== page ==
The goal of this research is to elucidate the molecular mechanisms involved in regulation of transcription, using as model systems two catabolite sensitive operons of E. coli. A variety of biophysical and biochemical methods will be applied to study interactions of the catabolite activator protein (CAP) and RNA polymerase with DNA fragments containing wild type or mutant promoter regions of the lactose and galactose operons. The techniques to be used include gel electrophoresis (for study of DNA-protein binding and dissociation as well as of transcription products), nuclease protection experiments which identify base sequences covered by DNA-bound proteins, centrifugation, electron microscopy, and optical methods such as fluorescence. Transcriptional initiation at the molecular level is more complex than originally thought. The gal promoter, for instance, is known to contain overlapping start sites for mRNA synthesis, one of which responds to CAP, the other not. Recent work on this project has shown that two CAP molecules are involved in stimulation of gal transcription. Likewise, while the lac operon shows a 1:1:1 stoichiometry for CAP:polymerase:promoter interactions, there is mounting evidence that CAP and RNA polymerase may interact in more than one way at the lac control region. The proposed research involves study of the biochemistry of these systems to characterize them and to clarify how these intricate regulatory mechanisms are modulated and fine-tuned in vivo. The techniques to be used (and developed as needed) will be applicable to study of specific, non-histone chromosomal proteins in mammalian organisms. The concepts derived from this work on a bacterial system will influence future research on control processes in eukaryotic cells. Ultimately, the philosophy underlying the project is that a detailed understanding of normal, regulatory processes is crucial to unraveling of the mysteries of uncontrolled, malignant cell growth and of other pathological conditions as well.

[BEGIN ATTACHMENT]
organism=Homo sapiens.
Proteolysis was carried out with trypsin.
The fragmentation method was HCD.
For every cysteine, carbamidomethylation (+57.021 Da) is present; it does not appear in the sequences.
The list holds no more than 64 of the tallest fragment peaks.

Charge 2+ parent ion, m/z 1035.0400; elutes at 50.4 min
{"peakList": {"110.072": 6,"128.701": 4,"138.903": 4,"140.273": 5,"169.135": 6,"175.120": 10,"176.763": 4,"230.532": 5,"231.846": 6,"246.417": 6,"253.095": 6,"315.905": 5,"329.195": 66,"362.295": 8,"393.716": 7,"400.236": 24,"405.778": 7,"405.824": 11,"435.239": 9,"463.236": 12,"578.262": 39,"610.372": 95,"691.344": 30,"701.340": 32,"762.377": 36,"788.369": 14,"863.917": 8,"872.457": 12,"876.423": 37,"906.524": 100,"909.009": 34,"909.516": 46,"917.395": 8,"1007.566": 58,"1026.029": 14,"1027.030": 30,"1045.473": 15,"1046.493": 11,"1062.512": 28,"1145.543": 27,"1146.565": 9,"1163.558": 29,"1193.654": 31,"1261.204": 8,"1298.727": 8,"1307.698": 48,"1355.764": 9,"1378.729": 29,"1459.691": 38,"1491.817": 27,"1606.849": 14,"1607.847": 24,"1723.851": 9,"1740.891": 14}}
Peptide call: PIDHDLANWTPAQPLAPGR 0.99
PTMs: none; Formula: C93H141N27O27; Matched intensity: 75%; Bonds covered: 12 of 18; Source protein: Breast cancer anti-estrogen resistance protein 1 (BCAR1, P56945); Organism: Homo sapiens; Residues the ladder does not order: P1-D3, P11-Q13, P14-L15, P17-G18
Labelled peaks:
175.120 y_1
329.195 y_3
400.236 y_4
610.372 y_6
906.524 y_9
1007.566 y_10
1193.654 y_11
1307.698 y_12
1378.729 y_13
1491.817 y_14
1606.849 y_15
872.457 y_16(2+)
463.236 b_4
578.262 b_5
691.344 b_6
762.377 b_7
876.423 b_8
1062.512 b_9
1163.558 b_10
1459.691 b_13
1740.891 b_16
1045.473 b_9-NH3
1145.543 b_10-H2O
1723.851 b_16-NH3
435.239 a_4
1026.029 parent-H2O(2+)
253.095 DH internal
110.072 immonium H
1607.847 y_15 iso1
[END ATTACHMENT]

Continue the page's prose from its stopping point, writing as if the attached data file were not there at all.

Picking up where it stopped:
National Institute of Health (NIH)
National Institute of General Medical Sciences (NIGMS)
Research Project (R01)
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Biophysics and Biophysical Chemistry A Study Section (BBCA)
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Michigan State University
Schools of Osteopathy
East Lansing
United States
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Lorimer, D D; Cao, J L; Revzin, A (1990) Specific sequences downstream from -6 are not essential for proper and efficient in vitro utilization of the Escherichia coli lactose promoter. J Mol Biol 216:275-87
Ceglarek, J A; Revzin, A (1989) Studies of DNA-protein interactions by gel electrophoresis. Electrophoresis 10:360-5
Revzin, A (1989) Gel electrophoresis assays for DNA-protein interactions. Biotechniques 7:346-55
Shanblatt, S H; Revzin, A (1987) Interactions of the catabolite activator protein (CAP) at the galactose and lactose promoters of Escherichia coli probed by hydroxyl radical footprinting. The second CAP molecule which binds at gal and the one CAP at lac may act to stimulate transcription J Biol Chem 262:11422-7
Shanblatt, S H; Revzin, A (1986) Role of a second catabolite activator protein molecule in controlling initiation of transcription at the galactose operon of Escherichia coli. Biochemistry 25:5539-46
Shanblatt, S H; Revzin, A (1986) The binding of catabolite activator protein and RNA polymerase to the Escherichia coli galactose and lactose promoters probed by alkylation interference studies. J Biol Chem 261:10885-90
Lorimer, D D; Revzin, A (1986) Solutions of RNA polymerase plus linear wild type E. coli lac DNA fragments contain a mixture of stable P1 and P2 promoter complexes. Nucleic Acids Res 14:2921-38
Revzin, A; Ceglarek, J A; Garner, M M (1986) Comparison of nucleic acid-protein interactions in solution and in polyacrylamide gels. Anal Biochem 153:172-7